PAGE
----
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Texan Horse Racing Industry Struggling to Compete

Texan Horse Racing Industry Struggling to Compete

Just ten years ago Texas was a major horse racing state. Over 53,000 fans came to see the 2004 Breeders’ Cup at Lone Star Park and the off-track parties are still spoken of today. However, things have been declining, last year the state ranked 17th among states for purses paid in Thoroughbred races and attendance and betting are less than half their levels were in 2000.

Texan Horse Racing Industry Struggling to Compete

The horse racing industry in Texas is struggling to compete with states where other forms of gambling are allowed at racetracks.

It seems that the industry is under threat unless tracks receive permission to offer other forms of gambling. The tracks in the state’s largest metro areas have all aligned with out-of-state gambling companies. This means that if gaming machines are ever allowed then they are ready to go.

The president of Lone Star Park and Remington Park in Oklahoma City, Scott Wells, said, “There’s no doubt the decline in Texas is real, and it’s not a mystery why”. Wells said that Texas is surrounded by states that offer better horse racing prize money because budgets are boosted by slot machines and other forms of gambling.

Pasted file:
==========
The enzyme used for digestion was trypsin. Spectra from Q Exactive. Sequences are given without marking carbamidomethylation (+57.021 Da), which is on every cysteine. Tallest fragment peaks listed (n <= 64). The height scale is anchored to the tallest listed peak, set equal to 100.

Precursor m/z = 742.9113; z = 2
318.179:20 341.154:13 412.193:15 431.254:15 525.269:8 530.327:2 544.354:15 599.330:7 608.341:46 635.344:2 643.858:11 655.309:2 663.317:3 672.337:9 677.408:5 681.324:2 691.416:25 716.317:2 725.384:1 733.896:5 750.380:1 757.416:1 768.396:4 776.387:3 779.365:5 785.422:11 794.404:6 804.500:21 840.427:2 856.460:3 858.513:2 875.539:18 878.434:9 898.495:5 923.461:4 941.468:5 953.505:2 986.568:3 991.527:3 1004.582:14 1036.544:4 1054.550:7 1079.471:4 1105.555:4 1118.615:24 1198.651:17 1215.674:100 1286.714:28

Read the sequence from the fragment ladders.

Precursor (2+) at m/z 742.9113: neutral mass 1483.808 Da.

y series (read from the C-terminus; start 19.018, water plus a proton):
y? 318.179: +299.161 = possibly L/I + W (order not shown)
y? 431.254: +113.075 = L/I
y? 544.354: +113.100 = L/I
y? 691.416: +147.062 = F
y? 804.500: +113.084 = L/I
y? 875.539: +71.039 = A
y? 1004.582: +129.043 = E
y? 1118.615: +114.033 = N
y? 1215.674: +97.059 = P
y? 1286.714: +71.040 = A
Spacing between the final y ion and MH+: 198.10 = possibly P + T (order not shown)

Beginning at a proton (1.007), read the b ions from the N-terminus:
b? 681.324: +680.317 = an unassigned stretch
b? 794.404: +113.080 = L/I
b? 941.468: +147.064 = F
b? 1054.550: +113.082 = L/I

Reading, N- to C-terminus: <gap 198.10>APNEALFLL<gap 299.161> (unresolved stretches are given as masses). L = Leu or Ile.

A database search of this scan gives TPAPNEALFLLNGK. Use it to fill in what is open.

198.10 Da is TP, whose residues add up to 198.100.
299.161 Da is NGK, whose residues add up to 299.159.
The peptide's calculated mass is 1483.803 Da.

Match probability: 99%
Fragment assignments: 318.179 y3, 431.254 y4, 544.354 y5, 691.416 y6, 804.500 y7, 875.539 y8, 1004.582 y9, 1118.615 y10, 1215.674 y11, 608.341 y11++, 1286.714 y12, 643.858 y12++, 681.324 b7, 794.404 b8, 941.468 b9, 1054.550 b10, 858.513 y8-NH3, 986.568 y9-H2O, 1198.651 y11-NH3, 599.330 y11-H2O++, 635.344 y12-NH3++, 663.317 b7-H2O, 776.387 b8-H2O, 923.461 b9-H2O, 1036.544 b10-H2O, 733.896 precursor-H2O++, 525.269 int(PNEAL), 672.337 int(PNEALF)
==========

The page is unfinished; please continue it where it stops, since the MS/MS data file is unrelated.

Those involved in the industry will chase the larger purses as they enable a higher level in all aspects of horse racing, from breeding to veterinary services. However, Wells said that there is some evidence that thoroughbred sales are on the up and that “Texans have enough pride and enjoyment of the horse that they don’t want to see racing go away.”

OCA News Editor

Christian Bright is a professional sports commentator with keen interests in football, tennis and horse racing. His experience in the reporting on professional sports makes him a key asset to OCA’s coverage of athletic events and matches.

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